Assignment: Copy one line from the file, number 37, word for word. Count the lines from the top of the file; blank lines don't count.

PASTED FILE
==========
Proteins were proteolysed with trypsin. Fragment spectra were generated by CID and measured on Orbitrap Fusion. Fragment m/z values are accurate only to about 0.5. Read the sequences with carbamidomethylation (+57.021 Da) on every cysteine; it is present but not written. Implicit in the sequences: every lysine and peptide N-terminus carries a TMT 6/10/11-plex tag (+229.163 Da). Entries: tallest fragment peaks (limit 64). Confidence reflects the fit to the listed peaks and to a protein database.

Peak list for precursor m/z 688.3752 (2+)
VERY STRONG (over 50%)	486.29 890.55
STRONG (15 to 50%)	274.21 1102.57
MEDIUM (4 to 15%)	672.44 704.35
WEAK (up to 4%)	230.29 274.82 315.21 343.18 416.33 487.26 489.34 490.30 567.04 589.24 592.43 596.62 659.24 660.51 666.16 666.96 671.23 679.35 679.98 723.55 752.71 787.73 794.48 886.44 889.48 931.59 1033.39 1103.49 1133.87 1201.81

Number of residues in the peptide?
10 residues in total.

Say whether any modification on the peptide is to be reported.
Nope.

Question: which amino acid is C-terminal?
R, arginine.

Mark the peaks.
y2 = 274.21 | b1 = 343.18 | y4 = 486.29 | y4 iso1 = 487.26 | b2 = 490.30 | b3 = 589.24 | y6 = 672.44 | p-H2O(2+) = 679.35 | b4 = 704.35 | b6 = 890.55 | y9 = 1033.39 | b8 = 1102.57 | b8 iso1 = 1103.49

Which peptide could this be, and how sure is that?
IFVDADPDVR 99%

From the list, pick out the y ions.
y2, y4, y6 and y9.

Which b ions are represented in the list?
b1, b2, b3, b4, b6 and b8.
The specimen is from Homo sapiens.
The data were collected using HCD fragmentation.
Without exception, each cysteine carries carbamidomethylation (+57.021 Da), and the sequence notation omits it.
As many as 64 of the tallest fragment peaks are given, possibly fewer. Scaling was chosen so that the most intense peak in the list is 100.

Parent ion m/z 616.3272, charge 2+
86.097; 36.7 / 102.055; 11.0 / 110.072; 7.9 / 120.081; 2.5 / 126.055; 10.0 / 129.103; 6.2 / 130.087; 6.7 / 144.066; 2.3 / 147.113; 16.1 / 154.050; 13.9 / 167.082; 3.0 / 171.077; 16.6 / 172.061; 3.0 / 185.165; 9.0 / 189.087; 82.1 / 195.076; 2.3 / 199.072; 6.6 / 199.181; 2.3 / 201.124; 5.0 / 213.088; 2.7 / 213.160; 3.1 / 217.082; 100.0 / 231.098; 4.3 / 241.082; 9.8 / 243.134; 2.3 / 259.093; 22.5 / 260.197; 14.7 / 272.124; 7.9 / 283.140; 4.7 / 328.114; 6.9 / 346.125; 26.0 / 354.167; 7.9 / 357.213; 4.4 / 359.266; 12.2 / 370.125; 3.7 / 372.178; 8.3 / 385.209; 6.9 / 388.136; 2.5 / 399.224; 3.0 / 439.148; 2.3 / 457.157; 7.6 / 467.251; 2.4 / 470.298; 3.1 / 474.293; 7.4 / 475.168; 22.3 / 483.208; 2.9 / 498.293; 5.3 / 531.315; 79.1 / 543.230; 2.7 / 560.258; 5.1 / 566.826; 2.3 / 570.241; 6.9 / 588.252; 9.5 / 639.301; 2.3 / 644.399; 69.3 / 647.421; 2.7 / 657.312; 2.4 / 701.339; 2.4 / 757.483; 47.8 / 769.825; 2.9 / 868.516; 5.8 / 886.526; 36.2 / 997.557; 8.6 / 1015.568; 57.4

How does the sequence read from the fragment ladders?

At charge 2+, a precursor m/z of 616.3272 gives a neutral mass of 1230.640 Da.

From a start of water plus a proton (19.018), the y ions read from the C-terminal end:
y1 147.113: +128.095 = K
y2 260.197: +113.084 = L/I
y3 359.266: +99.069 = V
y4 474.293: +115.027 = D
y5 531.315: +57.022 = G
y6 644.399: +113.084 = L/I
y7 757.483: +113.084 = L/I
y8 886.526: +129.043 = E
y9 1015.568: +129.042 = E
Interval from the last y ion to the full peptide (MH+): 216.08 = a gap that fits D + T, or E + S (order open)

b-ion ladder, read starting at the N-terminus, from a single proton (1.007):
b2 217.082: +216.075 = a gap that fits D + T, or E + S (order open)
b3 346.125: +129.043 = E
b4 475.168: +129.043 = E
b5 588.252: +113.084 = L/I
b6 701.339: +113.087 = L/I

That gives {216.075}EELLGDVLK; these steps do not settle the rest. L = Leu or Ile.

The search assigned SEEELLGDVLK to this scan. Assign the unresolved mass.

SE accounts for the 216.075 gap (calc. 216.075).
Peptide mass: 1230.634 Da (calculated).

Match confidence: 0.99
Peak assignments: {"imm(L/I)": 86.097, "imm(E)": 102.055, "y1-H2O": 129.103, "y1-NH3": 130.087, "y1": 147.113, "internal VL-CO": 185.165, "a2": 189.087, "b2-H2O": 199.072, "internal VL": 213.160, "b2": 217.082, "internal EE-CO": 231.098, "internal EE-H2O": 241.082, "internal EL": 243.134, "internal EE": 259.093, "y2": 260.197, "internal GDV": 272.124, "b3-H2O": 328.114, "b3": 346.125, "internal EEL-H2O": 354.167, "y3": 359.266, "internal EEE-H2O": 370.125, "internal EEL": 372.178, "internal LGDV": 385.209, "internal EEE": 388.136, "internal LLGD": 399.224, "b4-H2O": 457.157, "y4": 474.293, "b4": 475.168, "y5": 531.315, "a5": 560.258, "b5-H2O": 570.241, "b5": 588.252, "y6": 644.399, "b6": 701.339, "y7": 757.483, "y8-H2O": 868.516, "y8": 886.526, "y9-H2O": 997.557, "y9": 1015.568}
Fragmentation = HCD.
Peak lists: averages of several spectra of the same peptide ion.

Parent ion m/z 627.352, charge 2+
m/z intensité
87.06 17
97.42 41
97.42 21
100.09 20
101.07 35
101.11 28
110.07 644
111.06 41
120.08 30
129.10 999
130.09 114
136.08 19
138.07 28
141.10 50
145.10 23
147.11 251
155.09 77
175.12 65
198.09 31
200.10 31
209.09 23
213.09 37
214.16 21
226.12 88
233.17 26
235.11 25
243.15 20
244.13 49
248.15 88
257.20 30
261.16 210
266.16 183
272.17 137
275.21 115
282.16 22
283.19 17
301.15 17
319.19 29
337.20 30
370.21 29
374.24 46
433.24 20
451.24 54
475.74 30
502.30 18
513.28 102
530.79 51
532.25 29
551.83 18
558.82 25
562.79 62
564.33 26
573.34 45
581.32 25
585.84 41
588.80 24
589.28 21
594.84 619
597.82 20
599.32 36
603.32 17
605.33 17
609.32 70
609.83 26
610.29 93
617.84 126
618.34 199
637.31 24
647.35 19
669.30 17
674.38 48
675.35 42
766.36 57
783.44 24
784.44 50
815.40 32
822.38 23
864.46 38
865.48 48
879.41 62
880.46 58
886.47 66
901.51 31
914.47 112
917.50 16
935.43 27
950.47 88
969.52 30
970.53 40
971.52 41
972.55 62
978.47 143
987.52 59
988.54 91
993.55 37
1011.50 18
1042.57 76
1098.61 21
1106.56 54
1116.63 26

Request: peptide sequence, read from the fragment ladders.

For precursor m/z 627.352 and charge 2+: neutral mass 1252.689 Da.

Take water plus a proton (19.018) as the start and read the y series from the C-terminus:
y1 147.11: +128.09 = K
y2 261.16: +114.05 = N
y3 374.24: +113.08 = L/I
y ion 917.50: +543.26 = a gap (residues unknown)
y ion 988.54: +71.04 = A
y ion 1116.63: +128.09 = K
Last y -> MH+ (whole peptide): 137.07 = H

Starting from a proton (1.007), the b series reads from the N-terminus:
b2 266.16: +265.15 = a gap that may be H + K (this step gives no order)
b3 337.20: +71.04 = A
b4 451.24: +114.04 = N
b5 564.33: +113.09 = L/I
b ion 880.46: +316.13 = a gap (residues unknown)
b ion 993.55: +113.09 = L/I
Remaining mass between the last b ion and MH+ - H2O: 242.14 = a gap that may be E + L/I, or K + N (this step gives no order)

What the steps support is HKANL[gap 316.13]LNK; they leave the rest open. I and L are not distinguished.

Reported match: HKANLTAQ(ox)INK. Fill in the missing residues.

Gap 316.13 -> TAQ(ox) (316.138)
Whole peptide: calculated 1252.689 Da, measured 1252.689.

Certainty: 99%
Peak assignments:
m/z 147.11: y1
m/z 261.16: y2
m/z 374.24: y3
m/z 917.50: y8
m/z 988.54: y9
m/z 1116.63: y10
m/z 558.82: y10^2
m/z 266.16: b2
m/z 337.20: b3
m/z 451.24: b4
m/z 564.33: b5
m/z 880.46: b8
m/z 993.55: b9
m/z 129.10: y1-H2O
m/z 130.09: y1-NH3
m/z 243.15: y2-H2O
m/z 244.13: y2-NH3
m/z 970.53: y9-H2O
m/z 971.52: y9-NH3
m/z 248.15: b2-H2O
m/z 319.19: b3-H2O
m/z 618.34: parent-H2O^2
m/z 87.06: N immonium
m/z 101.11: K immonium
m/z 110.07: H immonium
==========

y8 886.526: +129.043 = E